A recent study found that “bouts of moderate to vigorous exercise … drastically improves a person’s fitness, compared to milder forms of exercise,” says the study report from Boston University.
The results may seem obvious, but according to lead researcher Dr. Matthew Nayor, the study of about 2,000 participants from Framingham, Mass., answers some lingering questions, such as how rigorously should a person work out to improve fitness or whether going to the gym can cancel out hours spent sitting at a desk.
The actual links between physical activity and fitness level are not very well understood, Nayor says, and the “study was designed to address this gap, but we also were interested in answering several specific questions.” For example, the study found that sedentary time didn’t affect fitness levels if the person achieved a higher-than-average daily step count or performed some moderate-to-vigorous physical activity. On top of that, activities with higher exertion improved both the participants’ peak exercise performance and their ability to start and sustain lower-exertion activities better than simply walking.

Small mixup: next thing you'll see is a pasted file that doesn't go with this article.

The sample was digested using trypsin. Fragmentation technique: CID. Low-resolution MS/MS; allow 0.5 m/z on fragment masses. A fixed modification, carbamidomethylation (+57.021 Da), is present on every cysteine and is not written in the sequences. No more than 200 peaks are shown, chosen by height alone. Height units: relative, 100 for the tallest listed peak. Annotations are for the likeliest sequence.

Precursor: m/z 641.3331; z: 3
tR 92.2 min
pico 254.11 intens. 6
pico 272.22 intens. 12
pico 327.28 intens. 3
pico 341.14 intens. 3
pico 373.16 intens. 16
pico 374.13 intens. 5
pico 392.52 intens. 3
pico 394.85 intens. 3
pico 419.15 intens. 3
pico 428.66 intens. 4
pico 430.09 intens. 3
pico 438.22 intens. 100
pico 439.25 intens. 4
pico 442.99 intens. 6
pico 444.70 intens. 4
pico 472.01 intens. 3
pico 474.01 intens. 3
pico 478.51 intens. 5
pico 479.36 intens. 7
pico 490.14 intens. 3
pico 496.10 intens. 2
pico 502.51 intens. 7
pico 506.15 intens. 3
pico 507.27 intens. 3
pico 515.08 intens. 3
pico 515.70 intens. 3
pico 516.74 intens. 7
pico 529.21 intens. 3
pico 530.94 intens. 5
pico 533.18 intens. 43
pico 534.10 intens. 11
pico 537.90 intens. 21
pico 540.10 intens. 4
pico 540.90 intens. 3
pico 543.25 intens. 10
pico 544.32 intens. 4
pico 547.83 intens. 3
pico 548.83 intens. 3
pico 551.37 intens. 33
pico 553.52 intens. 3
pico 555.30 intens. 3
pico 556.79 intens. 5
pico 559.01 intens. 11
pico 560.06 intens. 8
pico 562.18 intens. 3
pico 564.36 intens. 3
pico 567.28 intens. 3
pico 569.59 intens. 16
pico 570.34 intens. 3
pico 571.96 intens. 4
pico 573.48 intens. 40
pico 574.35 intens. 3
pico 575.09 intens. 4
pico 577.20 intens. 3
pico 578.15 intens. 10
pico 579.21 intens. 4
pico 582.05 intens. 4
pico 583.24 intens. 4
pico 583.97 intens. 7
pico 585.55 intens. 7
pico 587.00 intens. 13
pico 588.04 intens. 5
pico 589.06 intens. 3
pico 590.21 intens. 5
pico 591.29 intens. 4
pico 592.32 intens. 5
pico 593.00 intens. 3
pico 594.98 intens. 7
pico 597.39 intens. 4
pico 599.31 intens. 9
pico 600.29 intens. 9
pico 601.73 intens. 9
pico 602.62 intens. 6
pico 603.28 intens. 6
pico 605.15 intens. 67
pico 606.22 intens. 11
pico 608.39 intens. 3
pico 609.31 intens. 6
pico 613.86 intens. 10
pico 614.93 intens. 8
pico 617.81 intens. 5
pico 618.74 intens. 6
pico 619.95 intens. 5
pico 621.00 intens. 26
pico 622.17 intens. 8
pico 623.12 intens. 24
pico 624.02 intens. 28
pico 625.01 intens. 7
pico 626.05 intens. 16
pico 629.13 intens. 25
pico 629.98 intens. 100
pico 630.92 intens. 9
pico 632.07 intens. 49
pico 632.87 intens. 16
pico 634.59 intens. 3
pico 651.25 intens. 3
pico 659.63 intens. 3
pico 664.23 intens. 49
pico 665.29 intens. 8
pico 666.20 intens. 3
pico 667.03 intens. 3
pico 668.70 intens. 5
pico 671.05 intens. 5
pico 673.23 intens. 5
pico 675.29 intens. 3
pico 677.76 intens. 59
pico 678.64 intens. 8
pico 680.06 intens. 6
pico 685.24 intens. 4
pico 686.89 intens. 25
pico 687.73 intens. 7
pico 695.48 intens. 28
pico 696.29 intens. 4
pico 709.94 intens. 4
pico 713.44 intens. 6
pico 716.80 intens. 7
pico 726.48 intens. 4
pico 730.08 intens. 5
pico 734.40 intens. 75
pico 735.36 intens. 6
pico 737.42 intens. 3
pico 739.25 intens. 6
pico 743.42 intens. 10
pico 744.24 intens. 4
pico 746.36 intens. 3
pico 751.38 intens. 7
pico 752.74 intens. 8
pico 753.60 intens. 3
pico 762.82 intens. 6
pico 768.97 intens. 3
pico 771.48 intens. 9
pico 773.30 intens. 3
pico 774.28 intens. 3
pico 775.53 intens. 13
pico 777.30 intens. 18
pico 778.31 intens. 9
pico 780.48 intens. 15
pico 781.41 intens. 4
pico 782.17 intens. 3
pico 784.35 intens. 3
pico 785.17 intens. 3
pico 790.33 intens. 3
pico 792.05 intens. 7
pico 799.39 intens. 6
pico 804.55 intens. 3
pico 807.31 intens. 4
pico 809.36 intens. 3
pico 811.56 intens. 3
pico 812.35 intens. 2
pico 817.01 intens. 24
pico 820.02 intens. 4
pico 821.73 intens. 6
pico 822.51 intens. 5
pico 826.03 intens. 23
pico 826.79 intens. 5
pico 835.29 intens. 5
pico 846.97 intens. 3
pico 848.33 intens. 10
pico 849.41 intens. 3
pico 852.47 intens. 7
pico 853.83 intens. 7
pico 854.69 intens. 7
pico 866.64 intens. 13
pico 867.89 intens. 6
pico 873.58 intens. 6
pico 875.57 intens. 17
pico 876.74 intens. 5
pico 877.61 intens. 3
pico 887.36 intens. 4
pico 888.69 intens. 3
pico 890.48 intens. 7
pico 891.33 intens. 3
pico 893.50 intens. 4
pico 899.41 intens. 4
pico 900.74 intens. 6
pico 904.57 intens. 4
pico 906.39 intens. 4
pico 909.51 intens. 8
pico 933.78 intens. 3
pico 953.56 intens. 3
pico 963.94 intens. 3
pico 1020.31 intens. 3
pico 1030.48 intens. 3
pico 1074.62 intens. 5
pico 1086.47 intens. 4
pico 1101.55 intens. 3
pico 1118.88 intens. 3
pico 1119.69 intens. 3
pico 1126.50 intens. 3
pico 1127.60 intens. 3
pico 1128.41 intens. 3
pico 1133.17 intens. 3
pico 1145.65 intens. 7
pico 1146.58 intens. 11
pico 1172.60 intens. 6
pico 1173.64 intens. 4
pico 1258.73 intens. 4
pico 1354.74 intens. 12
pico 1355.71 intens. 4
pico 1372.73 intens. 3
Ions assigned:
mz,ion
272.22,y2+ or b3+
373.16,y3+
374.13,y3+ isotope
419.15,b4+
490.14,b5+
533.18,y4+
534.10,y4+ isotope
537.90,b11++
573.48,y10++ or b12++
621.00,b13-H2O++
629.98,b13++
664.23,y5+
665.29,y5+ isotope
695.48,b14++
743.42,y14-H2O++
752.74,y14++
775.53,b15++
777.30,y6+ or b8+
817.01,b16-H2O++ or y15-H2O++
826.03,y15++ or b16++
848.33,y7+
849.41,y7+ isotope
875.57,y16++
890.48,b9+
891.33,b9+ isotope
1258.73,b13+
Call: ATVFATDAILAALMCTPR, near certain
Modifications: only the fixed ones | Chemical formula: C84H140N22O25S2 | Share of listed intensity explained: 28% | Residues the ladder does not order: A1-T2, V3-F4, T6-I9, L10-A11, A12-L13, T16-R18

However, Nayor adds that higher step counts are still “associated with higher fitness levels,” a fact that is reassuring for older people or those with medical conditions that may prohibit high exertion. Still, if your goal is to become more fit or slow the decline in your fitness as you age, “performing at least a moderate level of exertion [through intentional exercise] is over three times more efficient than just walking” at a casual speed.